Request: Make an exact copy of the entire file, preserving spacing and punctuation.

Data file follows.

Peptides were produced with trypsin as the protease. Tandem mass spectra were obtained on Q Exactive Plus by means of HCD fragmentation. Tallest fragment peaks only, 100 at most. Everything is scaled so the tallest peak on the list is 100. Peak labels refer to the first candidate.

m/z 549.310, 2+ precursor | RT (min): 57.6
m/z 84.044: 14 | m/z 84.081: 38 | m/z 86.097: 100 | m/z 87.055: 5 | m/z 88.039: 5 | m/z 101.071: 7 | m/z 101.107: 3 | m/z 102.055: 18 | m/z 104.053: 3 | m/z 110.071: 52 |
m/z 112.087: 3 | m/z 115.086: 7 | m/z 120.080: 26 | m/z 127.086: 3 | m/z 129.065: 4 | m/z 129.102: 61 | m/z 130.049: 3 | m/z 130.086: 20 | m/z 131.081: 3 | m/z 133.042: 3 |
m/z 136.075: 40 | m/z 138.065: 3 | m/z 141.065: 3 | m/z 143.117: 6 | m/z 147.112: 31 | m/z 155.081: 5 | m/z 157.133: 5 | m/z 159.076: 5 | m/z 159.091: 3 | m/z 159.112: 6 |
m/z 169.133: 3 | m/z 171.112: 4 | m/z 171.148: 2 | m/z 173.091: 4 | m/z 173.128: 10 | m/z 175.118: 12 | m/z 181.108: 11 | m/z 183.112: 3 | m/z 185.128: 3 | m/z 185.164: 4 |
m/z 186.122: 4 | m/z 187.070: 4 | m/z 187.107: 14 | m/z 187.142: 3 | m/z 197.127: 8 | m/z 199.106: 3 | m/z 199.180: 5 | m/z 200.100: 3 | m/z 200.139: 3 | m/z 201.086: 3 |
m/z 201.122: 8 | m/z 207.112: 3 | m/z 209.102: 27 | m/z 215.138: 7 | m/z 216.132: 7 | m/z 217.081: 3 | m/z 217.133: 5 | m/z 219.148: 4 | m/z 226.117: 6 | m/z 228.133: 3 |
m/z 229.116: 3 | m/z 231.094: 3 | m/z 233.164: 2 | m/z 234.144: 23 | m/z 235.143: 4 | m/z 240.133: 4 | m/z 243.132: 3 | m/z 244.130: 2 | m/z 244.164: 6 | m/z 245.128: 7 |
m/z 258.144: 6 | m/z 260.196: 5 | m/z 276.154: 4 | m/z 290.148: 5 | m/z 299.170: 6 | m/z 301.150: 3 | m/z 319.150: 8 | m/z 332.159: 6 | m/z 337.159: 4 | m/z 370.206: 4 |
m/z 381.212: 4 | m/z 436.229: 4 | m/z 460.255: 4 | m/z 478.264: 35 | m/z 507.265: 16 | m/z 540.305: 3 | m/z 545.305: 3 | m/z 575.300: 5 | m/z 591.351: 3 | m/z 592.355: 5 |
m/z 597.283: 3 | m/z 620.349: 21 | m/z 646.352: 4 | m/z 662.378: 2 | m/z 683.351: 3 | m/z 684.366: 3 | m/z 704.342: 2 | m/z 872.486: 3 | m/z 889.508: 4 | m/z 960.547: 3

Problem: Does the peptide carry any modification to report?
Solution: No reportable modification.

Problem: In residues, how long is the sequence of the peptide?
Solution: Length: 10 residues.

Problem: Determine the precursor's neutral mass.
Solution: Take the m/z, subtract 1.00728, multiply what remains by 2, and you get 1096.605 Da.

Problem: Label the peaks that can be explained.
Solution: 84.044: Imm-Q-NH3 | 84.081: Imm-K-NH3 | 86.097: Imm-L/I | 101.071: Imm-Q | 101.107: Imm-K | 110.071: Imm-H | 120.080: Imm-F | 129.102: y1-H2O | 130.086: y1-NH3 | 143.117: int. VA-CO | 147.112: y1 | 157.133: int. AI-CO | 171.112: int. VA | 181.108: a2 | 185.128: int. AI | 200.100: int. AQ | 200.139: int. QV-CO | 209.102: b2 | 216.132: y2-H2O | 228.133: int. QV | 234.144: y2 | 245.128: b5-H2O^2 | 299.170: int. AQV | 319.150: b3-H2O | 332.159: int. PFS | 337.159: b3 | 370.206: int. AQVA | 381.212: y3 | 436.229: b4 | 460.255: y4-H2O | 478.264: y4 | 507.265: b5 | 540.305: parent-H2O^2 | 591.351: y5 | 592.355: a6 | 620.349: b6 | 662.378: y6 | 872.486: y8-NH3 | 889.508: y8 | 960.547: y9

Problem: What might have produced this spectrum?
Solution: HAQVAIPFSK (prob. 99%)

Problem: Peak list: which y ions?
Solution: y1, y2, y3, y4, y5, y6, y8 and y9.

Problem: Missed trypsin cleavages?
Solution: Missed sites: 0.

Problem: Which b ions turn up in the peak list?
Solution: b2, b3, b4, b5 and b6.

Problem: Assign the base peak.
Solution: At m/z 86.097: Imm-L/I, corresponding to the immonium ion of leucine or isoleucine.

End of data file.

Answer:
Peptides were produced with trypsin as the protease. Tandem mass spectra were obtained on Q Exactive Plus by means of HCD fragmentation. Tallest fragment peaks only, 100 at most. Everything is scaled so the tallest peak on the list is 100. Peak labels refer to the first candidate.

m/z 549.310, 2+ precursor | RT (min): 57.6
m/z 84.044: 14 | m/z 84.081: 38 | m/z 86.097: 100 | m/z 87.055: 5 | m/z 88.039: 5 | m/z 101.071: 7 | m/z 101.107: 3 | m/z 102.055: 18 | m/z 104.053: 3 | m/z 110.071: 52 |
m/z 112.087: 3 | m/z 115.086: 7 | m/z 120.080: 26 | m/z 127.086: 3 | m/z 129.065: 4 | m/z 129.102: 61 | m/z 130.049: 3 | m/z 130.086: 20 | m/z 131.081: 3 | m/z 133.042: 3 |
m/z 136.075: 40 | m/z 138.065: 3 | m/z 141.065: 3 | m/z 143.117: 6 | m/z 147.112: 31 | m/z 155.081: 5 | m/z 157.133: 5 | m/z 159.076: 5 | m/z 159.091: 3 | m/z 159.112: 6 |
m/z 169.133: 3 | m/z 171.112: 4 | m/z 171.148: 2 | m/z 173.091: 4 | m/z 173.128: 10 | m/z 175.118: 12 | m/z 181.108: 11 | m/z 183.112: 3 | m/z 185.128: 3 | m/z 185.164: 4 |
m/z 186.122: 4 | m/z 187.070: 4 | m/z 187.107: 14 | m/z 187.142: 3 | m/z 197.127: 8 | m/z 199.106: 3 | m/z 199.180: 5 | m/z 200.100: 3 | m/z 200.139: 3 | m/z 201.086: 3 |
m/z 201.122: 8 | m/z 207.112: 3 | m/z 209.102: 27 | m/z 215.138: 7 | m/z 216.132: 7 | m/z 217.081: 3 | m/z 217.133: 5 | m/z 219.148: 4 | m/z 226.117: 6 | m/z 228.133: 3 |
m/z 229.116: 3 | m/z 231.094: 3 | m/z 233.164: 2 | m/z 234.144: 23 | m/z 235.143: 4 | m/z 240.133: 4 | m/z 243.132: 3 | m/z 244.130: 2 | m/z 244.164: 6 | m/z 245.128: 7 |
m/z 258.144: 6 | m/z 260.196: 5 | m/z 276.154: 4 | m/z 290.148: 5 | m/z 299.170: 6 | m/z 301.150: 3 | m/z 319.150: 8 | m/z 332.159: 6 | m/z 337.159: 4 | m/z 370.206: 4 |
m/z 381.212: 4 | m/z 436.229: 4 | m/z 460.255: 4 | m/z 478.264: 35 | m/z 507.265: 16 | m/z 540.305: 3 | m/z 545.305: 3 | m/z 575.300: 5 | m/z 591.351: 3 | m/z 592.355: 5 |
m/z 597.283: 3 | m/z 620.349: 21 | m/z 646.352: 4 | m/z 662.378: 2 | m/z 683.351: 3 | m/z 684.366: 3 | m/z 704.342: 2 | m/z 872.486: 3 | m/z 889.508: 4 | m/z 960.547: 3

Problem: Does the peptide carry any modification to report?
Solution: No reportable modification.

Problem: In residues, how long is the sequence of the peptide?
Solution: Length: 10 residues.

Problem: Determine the precursor's neutral mass.
Solution: Take the m/z, subtract 1.00728, multiply what remains by 2, and you get 1096.605 Da.

Problem: Label the peaks that can be explained.
Solution: 84.044: Imm-Q-NH3 | 84.081: Imm-K-NH3 | 86.097: Imm-L/I | 101.071: Imm-Q | 101.107: Imm-K | 110.071: Imm-H | 120.080: Imm-F | 129.102: y1-H2O | 130.086: y1-NH3 | 143.117: int. VA-CO | 147.112: y1 | 157.133: int. AI-CO | 171.112: int. VA | 181.108: a2 | 185.128: int. AI | 200.100: int. AQ | 200.139: int. QV-CO | 209.102: b2 | 216.132: y2-H2O | 228.133: int. QV | 234.144: y2 | 245.128: b5-H2O^2 | 299.170: int. AQV | 319.150: b3-H2O | 332.159: int. PFS | 337.159: b3 | 370.206: int. AQVA | 381.212: y3 | 436.229: b4 | 460.255: y4-H2O | 478.264: y4 | 507.265: b5 | 540.305: parent-H2O^2 | 591.351: y5 | 592.355: a6 | 620.349: b6 | 662.378: y6 | 872.486: y8-NH3 | 889.508: y8 | 960.547: y9

Problem: What might have produced this spectrum?
Solution: HAQVAIPFSK (prob. 99%)

Problem: Peak list: which y ions?
Solution: y1, y2, y3, y4, y5, y6, y8 and y9.

Problem: Missed trypsin cleavages?
Solution: Missed sites: 0.

Problem: Which b ions turn up in the peak list?
Solution: b2, b3, b4, b5 and b6.

Problem: Assign the base peak.
Solution: At m/z 86.097: Imm-L/I, corresponding to the immonium ion of leucine or isoleucine.